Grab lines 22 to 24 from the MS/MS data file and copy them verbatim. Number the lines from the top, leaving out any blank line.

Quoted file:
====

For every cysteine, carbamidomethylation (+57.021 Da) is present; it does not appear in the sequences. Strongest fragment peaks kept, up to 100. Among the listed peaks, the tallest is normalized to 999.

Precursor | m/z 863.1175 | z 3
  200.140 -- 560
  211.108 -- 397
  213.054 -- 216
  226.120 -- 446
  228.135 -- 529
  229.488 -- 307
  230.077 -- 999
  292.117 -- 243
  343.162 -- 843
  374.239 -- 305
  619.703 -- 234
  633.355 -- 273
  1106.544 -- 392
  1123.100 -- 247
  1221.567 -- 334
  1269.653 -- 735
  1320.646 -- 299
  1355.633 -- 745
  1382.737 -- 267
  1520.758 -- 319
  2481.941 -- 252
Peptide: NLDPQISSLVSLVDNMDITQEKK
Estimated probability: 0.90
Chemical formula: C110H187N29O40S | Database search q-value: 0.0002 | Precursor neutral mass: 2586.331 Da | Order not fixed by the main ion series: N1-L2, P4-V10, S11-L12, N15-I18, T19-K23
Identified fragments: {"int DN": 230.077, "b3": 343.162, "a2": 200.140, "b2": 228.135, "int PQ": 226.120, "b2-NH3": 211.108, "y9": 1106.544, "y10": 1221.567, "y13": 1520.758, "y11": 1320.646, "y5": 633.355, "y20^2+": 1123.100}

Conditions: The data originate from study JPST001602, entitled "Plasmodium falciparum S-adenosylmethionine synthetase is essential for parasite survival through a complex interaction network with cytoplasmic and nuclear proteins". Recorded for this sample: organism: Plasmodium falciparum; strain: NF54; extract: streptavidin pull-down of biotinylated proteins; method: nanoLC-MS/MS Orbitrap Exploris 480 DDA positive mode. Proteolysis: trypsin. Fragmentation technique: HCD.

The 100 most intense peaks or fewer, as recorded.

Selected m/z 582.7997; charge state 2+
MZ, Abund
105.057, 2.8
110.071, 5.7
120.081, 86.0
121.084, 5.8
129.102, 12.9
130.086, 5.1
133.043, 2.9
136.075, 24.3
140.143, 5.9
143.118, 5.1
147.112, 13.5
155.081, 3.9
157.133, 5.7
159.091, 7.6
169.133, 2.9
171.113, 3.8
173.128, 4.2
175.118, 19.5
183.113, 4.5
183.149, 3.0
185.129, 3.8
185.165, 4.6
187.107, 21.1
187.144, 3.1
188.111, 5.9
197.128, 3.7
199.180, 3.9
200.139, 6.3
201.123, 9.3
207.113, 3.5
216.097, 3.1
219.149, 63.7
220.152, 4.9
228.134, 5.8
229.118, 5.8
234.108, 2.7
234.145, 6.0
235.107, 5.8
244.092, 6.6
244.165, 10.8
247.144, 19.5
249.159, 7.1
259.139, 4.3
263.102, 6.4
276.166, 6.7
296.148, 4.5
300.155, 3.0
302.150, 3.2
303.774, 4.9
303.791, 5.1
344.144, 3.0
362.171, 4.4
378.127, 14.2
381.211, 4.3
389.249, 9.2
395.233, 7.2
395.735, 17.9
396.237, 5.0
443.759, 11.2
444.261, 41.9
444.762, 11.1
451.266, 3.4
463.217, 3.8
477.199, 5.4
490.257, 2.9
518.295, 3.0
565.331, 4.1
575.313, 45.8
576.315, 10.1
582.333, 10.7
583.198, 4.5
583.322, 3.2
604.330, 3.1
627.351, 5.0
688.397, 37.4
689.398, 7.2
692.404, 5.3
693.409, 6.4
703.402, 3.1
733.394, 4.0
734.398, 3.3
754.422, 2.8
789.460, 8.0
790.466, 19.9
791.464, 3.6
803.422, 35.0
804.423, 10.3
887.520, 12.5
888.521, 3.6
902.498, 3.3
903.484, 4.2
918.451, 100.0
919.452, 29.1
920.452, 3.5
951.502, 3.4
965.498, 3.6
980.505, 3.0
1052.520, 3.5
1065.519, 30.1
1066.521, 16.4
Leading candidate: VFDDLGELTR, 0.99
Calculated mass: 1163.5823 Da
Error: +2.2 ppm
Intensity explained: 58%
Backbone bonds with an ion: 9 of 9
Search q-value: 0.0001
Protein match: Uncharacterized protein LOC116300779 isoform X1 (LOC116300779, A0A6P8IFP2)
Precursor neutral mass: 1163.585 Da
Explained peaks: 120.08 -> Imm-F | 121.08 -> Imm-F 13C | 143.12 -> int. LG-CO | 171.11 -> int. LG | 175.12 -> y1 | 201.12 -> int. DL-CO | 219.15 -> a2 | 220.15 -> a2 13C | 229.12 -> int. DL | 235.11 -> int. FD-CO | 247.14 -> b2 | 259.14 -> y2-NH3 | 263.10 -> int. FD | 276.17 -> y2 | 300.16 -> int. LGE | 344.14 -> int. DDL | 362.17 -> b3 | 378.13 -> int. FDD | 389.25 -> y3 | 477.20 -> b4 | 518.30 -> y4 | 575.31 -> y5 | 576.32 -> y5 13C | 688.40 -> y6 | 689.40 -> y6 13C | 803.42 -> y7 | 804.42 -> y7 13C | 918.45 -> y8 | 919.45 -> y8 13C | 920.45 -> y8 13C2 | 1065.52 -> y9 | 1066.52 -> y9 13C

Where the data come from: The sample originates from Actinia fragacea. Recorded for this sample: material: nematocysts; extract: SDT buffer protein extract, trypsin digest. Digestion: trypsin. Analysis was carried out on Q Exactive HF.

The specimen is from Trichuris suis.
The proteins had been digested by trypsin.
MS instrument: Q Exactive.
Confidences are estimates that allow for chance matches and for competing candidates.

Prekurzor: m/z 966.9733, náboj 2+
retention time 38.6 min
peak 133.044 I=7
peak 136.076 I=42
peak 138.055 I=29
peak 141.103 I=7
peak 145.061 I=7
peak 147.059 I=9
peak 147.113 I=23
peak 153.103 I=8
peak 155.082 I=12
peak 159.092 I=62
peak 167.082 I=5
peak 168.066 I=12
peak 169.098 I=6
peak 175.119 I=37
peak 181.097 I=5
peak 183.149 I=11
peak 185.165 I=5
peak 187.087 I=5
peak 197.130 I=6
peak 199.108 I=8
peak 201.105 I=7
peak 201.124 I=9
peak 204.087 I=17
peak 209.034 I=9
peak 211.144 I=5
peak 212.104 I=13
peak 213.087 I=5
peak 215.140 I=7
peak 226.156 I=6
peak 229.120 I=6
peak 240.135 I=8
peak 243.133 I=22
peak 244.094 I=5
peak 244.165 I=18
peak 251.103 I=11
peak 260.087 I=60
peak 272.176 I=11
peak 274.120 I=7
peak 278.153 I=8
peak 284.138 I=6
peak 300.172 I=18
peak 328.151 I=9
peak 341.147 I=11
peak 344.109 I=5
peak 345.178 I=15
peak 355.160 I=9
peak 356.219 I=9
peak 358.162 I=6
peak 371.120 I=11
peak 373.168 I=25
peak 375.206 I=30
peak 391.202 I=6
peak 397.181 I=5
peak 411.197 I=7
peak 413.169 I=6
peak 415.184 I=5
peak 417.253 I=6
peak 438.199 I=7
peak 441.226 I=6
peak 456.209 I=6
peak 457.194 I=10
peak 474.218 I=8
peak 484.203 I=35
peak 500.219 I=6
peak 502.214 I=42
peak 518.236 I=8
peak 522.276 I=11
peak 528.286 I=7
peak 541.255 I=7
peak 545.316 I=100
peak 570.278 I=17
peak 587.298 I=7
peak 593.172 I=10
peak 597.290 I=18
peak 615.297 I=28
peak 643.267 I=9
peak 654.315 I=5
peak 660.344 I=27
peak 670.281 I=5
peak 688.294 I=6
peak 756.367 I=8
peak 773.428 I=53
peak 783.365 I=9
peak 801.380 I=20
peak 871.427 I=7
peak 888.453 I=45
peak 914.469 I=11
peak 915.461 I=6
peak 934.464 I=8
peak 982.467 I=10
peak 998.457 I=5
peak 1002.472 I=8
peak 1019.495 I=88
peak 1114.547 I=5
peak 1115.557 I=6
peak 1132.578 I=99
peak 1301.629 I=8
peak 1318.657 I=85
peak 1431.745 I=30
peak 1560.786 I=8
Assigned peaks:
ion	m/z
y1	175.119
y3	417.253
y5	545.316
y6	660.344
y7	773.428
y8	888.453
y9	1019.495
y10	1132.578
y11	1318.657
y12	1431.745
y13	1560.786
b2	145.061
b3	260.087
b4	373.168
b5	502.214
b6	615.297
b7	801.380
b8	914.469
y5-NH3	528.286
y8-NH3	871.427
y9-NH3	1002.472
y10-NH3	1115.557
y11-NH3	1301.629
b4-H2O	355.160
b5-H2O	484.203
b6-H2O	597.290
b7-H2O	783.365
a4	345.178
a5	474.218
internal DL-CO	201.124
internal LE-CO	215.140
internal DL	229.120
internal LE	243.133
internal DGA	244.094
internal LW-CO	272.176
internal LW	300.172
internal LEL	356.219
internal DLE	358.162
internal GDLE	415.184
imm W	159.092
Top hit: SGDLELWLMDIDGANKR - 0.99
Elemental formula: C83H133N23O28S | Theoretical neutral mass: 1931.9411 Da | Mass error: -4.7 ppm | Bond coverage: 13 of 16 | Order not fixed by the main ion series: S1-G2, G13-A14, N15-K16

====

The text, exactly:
  1520.758 -- 319
  2481.941 -- 252
Peptide: NLDPQISSLVSLVDNMDITQEKK